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1 June 2013 Morphometry of Diaphorina citri (Hemiptera: Liviidae) on Six Rutaceae from Veracruz, Mexico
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The objective of this study was to characterize Diaphorina citri Kuwayama (Hemiptera: Liviidae) morphometrically, as well to determine whether the host has a relationship to a specific morphometric variation. The traits measured were body length, antenna length, lengths and widths of genal processes, and forewing length and width. Females and males were analyzed separately. The measures obtained were subjected to an analysis of variance and principal components analysis. The greatest morphometrical variation and smallest sizes were found in males collected from non-prefered hosts such as Citrus limetta Risso, C. sinensis (L.) ‘Selection 8’ and C. paradisi Macfad.; while, the least variations and largest sizes were found on C. sinensis (L.) Osbeck cv. ‘Marrs’, C. sinensis (L.) cv. ‘Valencia’ and Murraya paniculata (L.) Jack. The traits with notable variation were lengths and widths of forewings and genal processes. Greater morphometrical variations were found in males than in females. The results indicate that D. citri is a species with morphometrical variants and probably the host is a determinant in the definition of characters.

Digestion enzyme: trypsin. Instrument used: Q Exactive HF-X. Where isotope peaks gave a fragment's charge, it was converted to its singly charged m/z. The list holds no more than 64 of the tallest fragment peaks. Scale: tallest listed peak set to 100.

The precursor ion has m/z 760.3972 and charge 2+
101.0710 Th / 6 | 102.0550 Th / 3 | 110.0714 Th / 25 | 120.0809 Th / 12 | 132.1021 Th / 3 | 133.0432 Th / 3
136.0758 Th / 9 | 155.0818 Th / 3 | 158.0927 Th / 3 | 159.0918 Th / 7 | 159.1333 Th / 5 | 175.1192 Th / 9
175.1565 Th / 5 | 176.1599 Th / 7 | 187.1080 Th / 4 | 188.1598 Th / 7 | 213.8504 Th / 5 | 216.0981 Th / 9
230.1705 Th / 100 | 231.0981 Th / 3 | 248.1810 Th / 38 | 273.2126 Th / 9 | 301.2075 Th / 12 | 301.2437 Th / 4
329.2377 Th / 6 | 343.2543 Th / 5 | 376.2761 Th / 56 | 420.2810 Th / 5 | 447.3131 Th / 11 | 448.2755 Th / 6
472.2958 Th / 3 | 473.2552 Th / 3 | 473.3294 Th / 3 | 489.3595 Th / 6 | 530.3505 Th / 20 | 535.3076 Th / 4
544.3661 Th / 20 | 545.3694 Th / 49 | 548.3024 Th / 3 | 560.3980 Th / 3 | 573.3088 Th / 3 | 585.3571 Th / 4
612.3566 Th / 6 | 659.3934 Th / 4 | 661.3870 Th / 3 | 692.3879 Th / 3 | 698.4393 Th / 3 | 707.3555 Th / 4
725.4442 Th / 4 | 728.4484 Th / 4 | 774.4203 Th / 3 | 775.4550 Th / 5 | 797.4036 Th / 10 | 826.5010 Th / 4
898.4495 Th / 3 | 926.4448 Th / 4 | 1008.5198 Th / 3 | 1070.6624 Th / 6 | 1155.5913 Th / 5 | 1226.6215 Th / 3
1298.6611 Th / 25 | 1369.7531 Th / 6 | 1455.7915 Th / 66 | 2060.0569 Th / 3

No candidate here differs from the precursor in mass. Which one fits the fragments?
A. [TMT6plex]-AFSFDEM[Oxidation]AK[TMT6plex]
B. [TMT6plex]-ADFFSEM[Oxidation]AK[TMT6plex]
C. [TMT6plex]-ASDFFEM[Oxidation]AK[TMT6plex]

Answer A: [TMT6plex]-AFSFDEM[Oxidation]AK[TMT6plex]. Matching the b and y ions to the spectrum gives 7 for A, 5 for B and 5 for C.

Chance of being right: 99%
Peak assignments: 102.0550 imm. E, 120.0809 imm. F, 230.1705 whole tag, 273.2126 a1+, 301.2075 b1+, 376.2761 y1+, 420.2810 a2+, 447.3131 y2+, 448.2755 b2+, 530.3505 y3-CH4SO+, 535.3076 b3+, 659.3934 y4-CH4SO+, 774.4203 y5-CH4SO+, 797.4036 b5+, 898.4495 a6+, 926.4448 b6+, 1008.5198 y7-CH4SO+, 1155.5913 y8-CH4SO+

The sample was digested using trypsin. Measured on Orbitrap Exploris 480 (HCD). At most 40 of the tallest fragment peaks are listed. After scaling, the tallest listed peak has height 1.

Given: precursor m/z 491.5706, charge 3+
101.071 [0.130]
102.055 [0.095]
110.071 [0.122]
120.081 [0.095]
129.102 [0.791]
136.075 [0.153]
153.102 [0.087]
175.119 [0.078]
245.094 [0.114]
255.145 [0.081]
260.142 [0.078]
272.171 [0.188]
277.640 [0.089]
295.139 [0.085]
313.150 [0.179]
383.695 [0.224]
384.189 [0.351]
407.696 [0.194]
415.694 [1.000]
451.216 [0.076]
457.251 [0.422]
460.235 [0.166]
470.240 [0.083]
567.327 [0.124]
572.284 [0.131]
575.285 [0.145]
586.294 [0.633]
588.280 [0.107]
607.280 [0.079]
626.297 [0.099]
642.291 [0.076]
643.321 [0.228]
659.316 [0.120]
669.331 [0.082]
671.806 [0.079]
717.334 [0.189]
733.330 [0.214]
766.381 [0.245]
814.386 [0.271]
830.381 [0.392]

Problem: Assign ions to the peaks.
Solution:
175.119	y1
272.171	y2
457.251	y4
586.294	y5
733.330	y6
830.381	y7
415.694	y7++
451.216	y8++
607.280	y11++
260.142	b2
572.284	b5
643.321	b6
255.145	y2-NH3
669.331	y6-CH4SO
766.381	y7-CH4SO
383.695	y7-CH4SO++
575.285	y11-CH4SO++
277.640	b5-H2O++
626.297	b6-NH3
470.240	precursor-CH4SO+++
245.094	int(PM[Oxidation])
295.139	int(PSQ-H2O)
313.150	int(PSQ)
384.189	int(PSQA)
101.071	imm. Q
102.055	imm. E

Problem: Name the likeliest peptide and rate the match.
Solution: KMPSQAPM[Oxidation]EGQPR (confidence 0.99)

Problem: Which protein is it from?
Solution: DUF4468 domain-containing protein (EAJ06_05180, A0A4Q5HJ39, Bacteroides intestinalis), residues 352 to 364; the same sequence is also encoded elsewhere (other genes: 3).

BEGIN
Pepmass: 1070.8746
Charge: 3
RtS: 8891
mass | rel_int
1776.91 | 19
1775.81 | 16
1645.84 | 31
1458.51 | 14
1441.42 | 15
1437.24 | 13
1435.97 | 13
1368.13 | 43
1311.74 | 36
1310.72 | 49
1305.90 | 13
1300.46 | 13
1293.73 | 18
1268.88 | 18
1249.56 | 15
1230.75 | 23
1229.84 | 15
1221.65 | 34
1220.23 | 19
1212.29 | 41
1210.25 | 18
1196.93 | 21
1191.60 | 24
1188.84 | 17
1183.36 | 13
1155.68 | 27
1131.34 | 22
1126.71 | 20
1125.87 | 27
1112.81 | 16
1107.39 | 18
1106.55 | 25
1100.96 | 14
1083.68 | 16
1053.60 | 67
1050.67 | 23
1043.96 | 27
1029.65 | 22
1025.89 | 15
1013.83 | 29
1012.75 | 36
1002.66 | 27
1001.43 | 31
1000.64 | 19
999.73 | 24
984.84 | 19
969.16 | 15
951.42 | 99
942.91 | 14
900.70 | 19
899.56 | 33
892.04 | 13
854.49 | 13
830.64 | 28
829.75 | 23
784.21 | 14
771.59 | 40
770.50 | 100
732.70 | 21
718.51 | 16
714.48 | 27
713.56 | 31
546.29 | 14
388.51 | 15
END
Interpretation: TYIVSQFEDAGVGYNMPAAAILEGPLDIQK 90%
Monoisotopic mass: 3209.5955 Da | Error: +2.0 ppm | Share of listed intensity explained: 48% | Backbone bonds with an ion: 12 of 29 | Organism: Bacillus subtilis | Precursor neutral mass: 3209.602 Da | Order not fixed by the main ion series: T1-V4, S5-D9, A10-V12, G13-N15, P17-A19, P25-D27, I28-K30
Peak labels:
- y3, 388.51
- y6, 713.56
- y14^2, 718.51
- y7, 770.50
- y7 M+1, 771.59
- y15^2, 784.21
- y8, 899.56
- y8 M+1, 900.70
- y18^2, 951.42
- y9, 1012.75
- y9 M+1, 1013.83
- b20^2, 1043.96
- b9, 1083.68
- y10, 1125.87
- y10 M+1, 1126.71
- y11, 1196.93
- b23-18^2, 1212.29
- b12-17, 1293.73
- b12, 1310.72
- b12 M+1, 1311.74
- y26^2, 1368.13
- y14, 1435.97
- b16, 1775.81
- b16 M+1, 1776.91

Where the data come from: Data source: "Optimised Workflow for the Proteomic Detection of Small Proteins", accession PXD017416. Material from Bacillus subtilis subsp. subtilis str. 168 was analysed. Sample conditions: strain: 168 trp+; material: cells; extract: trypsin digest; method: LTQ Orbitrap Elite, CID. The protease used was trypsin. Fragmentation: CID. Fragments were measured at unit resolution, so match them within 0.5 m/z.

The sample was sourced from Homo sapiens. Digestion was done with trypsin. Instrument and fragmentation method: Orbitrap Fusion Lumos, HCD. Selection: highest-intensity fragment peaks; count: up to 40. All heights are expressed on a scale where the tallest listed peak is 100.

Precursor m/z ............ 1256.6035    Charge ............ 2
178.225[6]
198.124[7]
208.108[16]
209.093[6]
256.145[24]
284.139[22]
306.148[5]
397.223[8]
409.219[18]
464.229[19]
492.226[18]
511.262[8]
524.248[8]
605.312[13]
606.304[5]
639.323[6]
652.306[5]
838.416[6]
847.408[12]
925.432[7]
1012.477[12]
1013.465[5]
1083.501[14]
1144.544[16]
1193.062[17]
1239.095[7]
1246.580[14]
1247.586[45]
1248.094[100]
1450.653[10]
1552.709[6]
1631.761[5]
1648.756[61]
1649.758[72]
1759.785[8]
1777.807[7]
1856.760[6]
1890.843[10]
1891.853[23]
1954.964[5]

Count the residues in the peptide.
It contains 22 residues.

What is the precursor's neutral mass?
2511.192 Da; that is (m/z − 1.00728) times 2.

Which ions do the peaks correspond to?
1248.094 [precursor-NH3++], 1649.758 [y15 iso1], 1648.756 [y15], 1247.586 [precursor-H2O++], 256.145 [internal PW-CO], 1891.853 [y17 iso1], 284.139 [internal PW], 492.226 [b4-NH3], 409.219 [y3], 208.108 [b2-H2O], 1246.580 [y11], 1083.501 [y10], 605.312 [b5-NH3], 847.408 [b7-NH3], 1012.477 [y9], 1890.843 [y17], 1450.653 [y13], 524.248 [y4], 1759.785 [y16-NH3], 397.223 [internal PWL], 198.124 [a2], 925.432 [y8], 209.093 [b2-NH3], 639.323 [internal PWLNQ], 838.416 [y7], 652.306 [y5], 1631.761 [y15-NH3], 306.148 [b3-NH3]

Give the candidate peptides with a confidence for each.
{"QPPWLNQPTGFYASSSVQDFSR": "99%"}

Diaphorina citri Kuwayama (Hemiptera: Liviidae) (Burckhardt & Ouvrard 2012), the Asian citrus psyllid (ACP), is considered the most important arthropod pest of citrus (Sapindales: Rutaceae) in the world (Halbert & Manjunath 2004). The greatest danger of ACP is related to its transmission of the bacteria ‘Candidatus Liberibacter spp.’, the putative agents associated with huanglongbing disease (HLB) (da Graca 1991; Garnier & Bové 2000; da Graca & Korsten 2004). HLB is one of the most devastating citrus diseases, responsible for the decline and death of millions of trees in tropical/subtropical Asia, Africa and the Americas (da Graca & Korsten 2004; Halbert & Manjunath 2004; Bové 2006). In Mexico, HLB was detected in July 2009 in commercial and backyard orchards in the state of Yucatán. From there, it has dispersed to other states, threatening the country's citrus industry (SENASICA 2012). Unlike HLB, the presence of D. citri was first registered in the state of Campeche in 2002 (Lopez-Arroyo et al. 2005). Since then, it has been found in all the citrus-producing areas (SENASICA 2012).